'Supporting' Comments Reveal Animosity Toward Ethnic Groups
Undersecretary of Education Gary L. Bauer has cited comments on the Education Department's regulatory proposals as evidence of "widespread public support for the cornerstones of our initiative" on bilingual education: greater flexibility for school districts and an earlier emphasis on teaching English skills to language-minority students.
But a review of the comments, as well as letters to Secretary of Education William J. Bennett, indicates that most of those expressing support for the department's policy oppose bilingual education in any form. Also, many express ethnic animosity toward language minorities, especially Hispanics.
'Out of Touch'
The responses also fail to support another claim made by Mr. Bauer in a statement responding to criticisms by Hispanic groups and bilingual-education advocates. Mr. Bauer cited comments on the regulatory proposal as evidence that "these lobbyists are out of touch with the families and communities they claim to represent."
But only a small minority of the comments are signed with Hispanic or other language-minority surnames- and of those that are, more oppose the department than support it. Few who commented on either side identified themselves as parents.
Asked for other evidence to support Mr. Bauer's charge, Anna Maria Farias, deputy director of the office of bilingual education and minority language affairs, cited letters responding to the Secretary's Sept. 26 speech unveiling the department's bilingual initiative.
A breakdown by OBEMLA, however, analyzing more than 300 responses to Mr. Bennett's speech, lists only three parents as supporters of the initiative and eight as opponents. Ms. Farias later said that, during visits to school districts around the country, she had spoken with parents as well as educators who expressed enthusiasm for the new policies.
Through Jan. 31, the office recorded a total of 265 letters supporting Mr. Bennett's speech and 52 in opposition. OBEMLA has yet to complete its analysis of the several hundred comments on the regulatory proposal, which would revise criteria for funding bilingual programs.
In his Jan. 24 statement, Mr. Bauer complained that several advocacy groups--the League of United Latin American Citizens, the Mexican American Legal Defense and Educational Fund, the National Association for Bilingual Education, and the National Council of La Raza--had "misrepresented the department' Policy."
"This administration has no intent to dismantle the bilingual-education program," Mr. Bauer said. "We support that program, and our legislative, budgetary, and regulatory proposals are designed to improve it."
Many of the comments and letters cited by Mr. Bauer as supporting the department, however, suggest that the respondents view the bilingual initiative as a plan to replace bilingual education with a program of English-only instruction.
"Dear Secretary Bennett: I would like to express my support for your position opposing bilingual education," reads a typical letter, signed by a private citizen from Oak Ridge, Tenn.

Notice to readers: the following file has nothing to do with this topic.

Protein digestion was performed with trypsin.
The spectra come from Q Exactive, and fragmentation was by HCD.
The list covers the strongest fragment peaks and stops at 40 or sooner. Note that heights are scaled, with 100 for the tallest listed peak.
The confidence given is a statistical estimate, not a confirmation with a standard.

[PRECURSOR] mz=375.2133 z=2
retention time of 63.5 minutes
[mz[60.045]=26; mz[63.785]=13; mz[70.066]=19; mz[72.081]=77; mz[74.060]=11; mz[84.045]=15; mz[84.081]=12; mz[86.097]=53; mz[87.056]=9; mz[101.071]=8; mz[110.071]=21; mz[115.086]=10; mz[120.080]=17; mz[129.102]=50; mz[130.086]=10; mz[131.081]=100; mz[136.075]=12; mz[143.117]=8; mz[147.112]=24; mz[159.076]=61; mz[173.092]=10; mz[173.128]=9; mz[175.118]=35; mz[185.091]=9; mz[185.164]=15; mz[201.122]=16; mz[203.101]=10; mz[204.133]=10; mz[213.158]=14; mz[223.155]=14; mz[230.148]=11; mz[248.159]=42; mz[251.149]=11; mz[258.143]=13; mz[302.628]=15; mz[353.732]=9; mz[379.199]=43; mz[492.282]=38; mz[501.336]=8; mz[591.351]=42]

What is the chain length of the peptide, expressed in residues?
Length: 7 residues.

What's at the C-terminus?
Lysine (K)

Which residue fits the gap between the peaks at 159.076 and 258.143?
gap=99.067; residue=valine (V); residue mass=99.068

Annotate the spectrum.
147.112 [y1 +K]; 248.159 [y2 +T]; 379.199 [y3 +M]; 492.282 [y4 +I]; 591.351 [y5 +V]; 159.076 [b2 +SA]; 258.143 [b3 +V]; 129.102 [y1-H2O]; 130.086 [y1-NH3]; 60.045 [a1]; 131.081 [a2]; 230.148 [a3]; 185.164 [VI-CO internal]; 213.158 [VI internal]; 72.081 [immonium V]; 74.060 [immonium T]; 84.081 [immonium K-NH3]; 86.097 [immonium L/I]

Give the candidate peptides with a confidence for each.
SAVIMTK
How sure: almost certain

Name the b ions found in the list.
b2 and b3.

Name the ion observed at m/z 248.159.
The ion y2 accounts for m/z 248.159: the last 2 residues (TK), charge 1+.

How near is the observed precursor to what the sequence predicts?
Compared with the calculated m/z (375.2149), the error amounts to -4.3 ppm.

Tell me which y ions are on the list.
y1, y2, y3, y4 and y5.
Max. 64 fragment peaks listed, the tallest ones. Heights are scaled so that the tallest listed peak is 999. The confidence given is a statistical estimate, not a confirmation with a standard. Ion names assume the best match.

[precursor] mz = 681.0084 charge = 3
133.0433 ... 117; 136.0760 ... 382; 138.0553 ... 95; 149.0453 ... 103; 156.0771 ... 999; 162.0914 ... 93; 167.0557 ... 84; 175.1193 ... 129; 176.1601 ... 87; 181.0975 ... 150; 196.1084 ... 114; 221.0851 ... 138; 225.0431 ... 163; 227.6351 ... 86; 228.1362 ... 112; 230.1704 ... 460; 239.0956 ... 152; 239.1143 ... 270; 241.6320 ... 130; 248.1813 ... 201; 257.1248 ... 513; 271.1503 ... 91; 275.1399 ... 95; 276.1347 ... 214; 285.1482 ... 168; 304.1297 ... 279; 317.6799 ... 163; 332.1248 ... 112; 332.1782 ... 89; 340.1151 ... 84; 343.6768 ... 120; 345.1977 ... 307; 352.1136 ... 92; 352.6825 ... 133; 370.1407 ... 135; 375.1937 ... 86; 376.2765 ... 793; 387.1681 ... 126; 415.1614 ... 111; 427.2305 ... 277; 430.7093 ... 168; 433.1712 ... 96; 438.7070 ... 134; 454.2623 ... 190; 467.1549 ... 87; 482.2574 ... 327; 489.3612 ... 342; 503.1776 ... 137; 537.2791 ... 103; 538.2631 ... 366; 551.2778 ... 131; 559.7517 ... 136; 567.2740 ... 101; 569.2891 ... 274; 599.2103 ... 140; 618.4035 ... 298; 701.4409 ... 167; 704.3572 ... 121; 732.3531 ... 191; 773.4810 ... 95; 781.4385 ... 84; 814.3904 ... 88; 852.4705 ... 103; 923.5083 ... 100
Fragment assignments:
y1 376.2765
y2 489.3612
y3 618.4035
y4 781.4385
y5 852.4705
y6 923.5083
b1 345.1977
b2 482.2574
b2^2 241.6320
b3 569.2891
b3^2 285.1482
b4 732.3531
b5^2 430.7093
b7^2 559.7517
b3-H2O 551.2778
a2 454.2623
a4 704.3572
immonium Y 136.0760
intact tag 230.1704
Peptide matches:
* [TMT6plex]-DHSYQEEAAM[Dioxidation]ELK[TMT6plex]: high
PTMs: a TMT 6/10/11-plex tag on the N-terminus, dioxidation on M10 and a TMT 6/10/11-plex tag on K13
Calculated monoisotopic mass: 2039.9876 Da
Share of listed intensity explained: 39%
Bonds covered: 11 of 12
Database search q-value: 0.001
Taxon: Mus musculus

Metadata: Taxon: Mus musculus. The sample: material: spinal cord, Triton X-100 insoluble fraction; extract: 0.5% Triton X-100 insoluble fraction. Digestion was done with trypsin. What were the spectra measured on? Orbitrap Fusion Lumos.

A New York City writer, listed as a "supporter" by OBEMLA, urged the Secretary: "Please do not relent on your stand against bilingual education. Today's Hispanics, on the whole, lack the motivation of earlier immigrants. They seem to be complacent by nature and their learning is further delayed by the knowledge that they can fall back on their native language."
Similar racial undertones are common in other letters and comments that favor the department's rulemaking proposals.
"At the rate the Latinos (and nonwhites) reproduce, they, like the Israelis, face a demographic imbalance in a matter of a few years if we do not change several of our archaic and dangerously outdated laws," says a letter from Jersey City, N.J. ''Make English the official language everywhere in the U.S.A. by constitutional amendment."
This supporter was sent the following reply signed by Carol Pendás Whitten, director of OBEMLA:
"Thank you very much for your letter supporting our stand on bilingual education. I am glad that you appreciate how important it is for a child to receive intensive exposure to English throughout the day."
Anti-immigrant bias is also conspicuous among comments in favor of the regulatory proposals. Several English-speaking citizens, writing from Florida, Texas, and California, voice fears of becoming language minorities themselves.
"Why do we have to change our culture and life style for people who claim they want to be Americans?" asks a Houston woman. "They want all our privileges, but still try to run our lives like they were back home. No way!"
"I do not like the idea of being forced to learn a foreign language," she adds. "Is our country going to be divided from here on? First Spanish dictates--maybe some day Chinese or Russian."
Resentment about "coddling" language minorities is another frequent theme.
”It is an insult to the memory of my non-English-speaking ancestors, and millions of others like them," says a Warwick, R.I., man, "that the present status of bilingualism allows such deviant practices as bi-cultural education or multilingual voting materials. Not only is this practice fundamentally unfair to those who learned English the best way--by experience--it is profoundly un-American and a menace to our national culture."
"In my view," he continues, "complete mastery of English, as well as Anglo-Saxon social norms, is a necessary prerequisite for living and thriving in America. I salute the efforts of people like Secretary of Education Bennett, who has the courage to stand up for the American way despite howls from the special-interest minority lobbies."
Vol. 05, Issue 22, Page 23